For those who don’t know, last year Sean Larkin of Revival Brewing posted an April Fools joke on social media that he was making this Szechuan-style IPA with a name that’s a shout-out to the infamous “Rick and Morty,” a not-for-kids cartoon that gleefully bounces between silly irreverence and soul-crushing nihilism like Hawkeye Pierce on a weekend bender with Hunter S. Thompson.
But this insane idea for a beer was just a joke. Right?
No. At least, not anymore. Apparently, either the name or the idea was so immensely popular that ol’ Larkin got to brewin’ and actually brought this mad science experiment into existence. And now I’m going to try it. I get the feeling somehow the joke may be on me, especially since I have to constantly type Szechuan in this column, and spellcheck keeps turning it into shitzu.
All right, here are the basics so far: It’s an amber color with a decent head retention and good lacing, which at this point for Revival are just checkpoints on the track. The aroma is surprisingly mild, definitely sweet with perhaps a bit of spice that hides just out of my olfactory range in some oddly subdued hops.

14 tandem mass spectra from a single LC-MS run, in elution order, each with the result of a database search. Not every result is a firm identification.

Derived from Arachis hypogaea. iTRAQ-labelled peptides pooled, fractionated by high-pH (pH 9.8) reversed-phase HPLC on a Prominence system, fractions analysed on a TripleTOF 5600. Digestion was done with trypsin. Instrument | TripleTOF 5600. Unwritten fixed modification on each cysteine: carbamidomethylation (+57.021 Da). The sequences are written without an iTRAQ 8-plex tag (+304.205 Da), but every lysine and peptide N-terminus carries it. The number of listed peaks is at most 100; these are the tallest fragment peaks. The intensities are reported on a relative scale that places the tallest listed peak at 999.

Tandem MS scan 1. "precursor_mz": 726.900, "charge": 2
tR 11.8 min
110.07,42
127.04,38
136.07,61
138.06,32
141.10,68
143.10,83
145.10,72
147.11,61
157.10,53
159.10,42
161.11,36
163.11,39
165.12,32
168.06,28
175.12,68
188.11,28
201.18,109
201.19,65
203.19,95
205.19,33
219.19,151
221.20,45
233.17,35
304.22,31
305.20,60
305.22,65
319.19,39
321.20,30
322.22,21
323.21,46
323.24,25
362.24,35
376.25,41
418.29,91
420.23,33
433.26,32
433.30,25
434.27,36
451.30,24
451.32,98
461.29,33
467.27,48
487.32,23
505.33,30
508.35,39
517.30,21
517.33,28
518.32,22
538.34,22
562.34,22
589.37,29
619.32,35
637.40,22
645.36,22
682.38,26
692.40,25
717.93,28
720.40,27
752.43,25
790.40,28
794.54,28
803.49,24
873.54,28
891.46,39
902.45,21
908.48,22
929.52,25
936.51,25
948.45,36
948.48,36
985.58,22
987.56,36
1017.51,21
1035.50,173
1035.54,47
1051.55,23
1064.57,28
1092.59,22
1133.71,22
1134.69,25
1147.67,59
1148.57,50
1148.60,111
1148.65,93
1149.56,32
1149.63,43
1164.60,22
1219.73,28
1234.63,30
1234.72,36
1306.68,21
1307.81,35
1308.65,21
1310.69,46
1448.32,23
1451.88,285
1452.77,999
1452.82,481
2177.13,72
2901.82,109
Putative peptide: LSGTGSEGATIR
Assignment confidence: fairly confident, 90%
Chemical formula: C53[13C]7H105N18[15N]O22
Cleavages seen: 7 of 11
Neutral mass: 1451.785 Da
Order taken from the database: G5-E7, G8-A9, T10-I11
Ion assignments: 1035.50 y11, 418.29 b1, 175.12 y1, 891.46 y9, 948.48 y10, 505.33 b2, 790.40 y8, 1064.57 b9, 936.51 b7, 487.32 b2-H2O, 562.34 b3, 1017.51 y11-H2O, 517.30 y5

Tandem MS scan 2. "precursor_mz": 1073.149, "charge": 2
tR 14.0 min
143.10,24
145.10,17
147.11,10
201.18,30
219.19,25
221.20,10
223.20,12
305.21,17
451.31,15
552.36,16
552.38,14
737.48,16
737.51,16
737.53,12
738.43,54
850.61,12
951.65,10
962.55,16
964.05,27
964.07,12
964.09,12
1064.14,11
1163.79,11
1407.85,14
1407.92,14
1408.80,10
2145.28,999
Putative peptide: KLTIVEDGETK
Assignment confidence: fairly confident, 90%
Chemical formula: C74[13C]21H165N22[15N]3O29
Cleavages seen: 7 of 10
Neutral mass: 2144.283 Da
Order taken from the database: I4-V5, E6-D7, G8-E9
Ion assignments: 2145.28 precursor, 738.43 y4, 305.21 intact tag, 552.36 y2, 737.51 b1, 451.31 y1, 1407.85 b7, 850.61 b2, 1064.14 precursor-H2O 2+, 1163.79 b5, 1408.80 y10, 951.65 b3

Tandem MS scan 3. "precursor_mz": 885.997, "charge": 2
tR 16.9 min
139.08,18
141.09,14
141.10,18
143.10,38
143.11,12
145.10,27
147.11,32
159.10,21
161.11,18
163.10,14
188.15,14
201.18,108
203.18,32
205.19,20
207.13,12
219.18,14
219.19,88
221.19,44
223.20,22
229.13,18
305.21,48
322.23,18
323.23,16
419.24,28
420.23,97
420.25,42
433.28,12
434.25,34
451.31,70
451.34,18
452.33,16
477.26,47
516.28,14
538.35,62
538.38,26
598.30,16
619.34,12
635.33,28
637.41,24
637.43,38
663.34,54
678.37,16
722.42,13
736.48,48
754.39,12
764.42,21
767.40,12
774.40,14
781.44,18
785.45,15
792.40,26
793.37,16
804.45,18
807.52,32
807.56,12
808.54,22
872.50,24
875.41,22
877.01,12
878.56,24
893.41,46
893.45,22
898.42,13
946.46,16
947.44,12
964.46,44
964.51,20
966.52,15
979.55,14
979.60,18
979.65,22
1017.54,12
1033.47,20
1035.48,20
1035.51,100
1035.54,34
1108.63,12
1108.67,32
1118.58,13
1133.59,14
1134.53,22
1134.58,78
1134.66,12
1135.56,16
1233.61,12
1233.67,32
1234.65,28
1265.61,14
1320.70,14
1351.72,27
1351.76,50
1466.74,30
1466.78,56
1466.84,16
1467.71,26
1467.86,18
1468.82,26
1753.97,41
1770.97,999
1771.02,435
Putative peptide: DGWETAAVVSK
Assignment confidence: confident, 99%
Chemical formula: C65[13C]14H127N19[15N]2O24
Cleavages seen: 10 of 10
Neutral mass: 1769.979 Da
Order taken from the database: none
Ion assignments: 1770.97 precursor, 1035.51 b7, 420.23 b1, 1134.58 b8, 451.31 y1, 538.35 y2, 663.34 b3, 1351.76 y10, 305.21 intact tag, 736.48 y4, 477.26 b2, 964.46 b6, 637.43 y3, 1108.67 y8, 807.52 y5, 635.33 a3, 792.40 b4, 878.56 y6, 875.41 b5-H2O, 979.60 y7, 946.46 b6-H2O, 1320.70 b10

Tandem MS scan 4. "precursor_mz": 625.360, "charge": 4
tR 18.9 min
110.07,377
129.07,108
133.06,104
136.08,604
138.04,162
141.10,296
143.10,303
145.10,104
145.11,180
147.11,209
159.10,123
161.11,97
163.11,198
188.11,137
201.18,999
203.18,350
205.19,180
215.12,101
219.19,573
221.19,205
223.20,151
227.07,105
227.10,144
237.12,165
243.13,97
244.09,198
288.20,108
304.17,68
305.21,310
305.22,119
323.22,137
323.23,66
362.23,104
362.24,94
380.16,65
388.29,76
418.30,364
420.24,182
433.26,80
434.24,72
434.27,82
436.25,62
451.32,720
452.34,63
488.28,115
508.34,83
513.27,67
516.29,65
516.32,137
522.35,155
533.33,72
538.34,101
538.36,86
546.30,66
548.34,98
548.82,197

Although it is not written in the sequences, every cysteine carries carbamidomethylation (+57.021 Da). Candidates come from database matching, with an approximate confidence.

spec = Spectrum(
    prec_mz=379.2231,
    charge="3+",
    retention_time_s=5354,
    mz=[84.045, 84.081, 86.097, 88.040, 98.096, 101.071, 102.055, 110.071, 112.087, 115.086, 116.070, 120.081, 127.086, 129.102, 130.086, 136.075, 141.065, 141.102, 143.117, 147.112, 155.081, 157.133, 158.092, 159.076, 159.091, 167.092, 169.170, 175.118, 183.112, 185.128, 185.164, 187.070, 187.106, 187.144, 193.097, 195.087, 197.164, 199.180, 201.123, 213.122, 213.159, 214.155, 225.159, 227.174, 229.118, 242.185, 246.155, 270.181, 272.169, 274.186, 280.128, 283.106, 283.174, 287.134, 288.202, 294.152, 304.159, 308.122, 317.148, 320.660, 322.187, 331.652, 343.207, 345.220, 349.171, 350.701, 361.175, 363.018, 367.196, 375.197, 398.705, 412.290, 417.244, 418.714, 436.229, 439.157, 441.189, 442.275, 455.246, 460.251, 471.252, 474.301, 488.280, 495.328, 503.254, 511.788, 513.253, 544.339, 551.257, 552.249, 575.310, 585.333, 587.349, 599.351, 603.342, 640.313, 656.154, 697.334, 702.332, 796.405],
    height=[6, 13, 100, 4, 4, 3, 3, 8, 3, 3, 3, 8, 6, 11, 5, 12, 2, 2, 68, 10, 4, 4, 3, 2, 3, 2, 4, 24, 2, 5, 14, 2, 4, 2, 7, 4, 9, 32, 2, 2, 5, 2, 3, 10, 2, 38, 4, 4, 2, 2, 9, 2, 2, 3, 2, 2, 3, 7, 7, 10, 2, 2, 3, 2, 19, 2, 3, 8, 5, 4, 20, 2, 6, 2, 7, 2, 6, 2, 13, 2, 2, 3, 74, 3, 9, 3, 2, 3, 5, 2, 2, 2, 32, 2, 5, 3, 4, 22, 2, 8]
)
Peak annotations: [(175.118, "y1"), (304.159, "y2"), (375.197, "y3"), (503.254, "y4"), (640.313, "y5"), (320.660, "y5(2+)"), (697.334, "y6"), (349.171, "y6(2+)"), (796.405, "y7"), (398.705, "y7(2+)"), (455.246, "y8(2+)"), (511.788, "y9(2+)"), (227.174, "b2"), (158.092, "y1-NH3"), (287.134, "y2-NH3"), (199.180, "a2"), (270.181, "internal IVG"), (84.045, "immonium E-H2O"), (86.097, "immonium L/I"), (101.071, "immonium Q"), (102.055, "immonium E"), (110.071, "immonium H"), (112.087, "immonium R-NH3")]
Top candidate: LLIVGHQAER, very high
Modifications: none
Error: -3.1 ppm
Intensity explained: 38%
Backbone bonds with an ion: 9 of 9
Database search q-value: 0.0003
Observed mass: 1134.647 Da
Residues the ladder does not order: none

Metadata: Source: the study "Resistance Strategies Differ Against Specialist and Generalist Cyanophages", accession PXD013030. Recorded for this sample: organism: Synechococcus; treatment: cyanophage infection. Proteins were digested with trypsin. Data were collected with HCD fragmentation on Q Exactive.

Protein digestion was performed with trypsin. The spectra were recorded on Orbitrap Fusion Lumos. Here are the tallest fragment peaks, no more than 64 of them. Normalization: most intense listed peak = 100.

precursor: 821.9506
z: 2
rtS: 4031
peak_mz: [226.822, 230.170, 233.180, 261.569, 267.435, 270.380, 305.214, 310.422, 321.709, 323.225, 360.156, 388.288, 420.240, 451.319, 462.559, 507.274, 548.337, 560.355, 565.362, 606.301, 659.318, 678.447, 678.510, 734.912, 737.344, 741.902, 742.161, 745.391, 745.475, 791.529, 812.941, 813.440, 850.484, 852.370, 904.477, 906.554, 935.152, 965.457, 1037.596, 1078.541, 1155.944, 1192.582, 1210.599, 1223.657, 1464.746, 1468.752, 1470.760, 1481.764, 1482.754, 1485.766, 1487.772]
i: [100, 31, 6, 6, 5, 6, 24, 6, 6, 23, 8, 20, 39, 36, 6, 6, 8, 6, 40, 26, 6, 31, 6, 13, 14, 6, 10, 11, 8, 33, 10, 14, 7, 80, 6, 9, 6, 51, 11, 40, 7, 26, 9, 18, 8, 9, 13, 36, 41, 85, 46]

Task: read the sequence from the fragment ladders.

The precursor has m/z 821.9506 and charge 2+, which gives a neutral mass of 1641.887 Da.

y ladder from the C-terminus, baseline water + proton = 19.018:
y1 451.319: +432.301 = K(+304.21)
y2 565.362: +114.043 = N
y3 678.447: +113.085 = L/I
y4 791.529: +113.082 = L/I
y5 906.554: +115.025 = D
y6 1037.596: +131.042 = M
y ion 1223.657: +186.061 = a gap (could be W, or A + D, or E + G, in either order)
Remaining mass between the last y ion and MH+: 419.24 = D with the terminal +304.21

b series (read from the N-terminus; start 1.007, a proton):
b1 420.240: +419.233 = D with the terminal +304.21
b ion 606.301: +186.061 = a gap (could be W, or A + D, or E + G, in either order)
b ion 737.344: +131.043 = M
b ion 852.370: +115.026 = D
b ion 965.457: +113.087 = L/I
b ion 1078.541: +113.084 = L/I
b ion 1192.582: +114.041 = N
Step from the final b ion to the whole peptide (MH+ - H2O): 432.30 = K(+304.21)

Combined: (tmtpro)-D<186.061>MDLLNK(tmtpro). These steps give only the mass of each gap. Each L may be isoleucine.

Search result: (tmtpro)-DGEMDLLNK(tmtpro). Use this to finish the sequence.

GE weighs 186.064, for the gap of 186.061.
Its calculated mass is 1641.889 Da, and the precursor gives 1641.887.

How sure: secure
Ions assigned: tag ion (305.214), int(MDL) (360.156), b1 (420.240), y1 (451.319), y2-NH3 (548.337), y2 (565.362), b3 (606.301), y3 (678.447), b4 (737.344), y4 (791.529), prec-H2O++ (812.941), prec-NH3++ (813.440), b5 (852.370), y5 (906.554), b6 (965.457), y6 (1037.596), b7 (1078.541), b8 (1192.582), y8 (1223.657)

Did you ever try a new kind of food that your friend or girlfriend or whatever is completely nuts about, but as soon as you taste it, your brain is too overloaded by weird, conflicting and new sensations that you just sort of sit there for a minute trying to make sense of it?
That’s a crap analogy.
Did you ever watch “Rick and Morty”? This beer is like “Rick and Morty.”
It’s strange. I’m getting the Szechuan flavors working with some complementary hops, but I don’t think any description I can render in written language will do it justice. It’s bizarre, but oddly appealing, and clearly done by smart, talented people who know their craft. It’s insane, even deranged, but executed with such skill and awareness that every sip is a surprise. It’s good, I think. I’m enjoying it significantly more than I thought I would. The more I drink it, the more I like it, but I’m not sure if I like it despite the strangeness, or because of the strangeness. It’s bitter and dry, but also sweet and strangely noble. I find myself sometimes put off by it, but then I take another sip and it’s an amazing experience leaving me wanting more. I really don’t know how to describe this beer, and based on the material source for the homage, I think my every attempt at trying is only going to be a woefully inadequate string of adjectives.
But I’ll be damned if I’m not enjoying the hell out of it.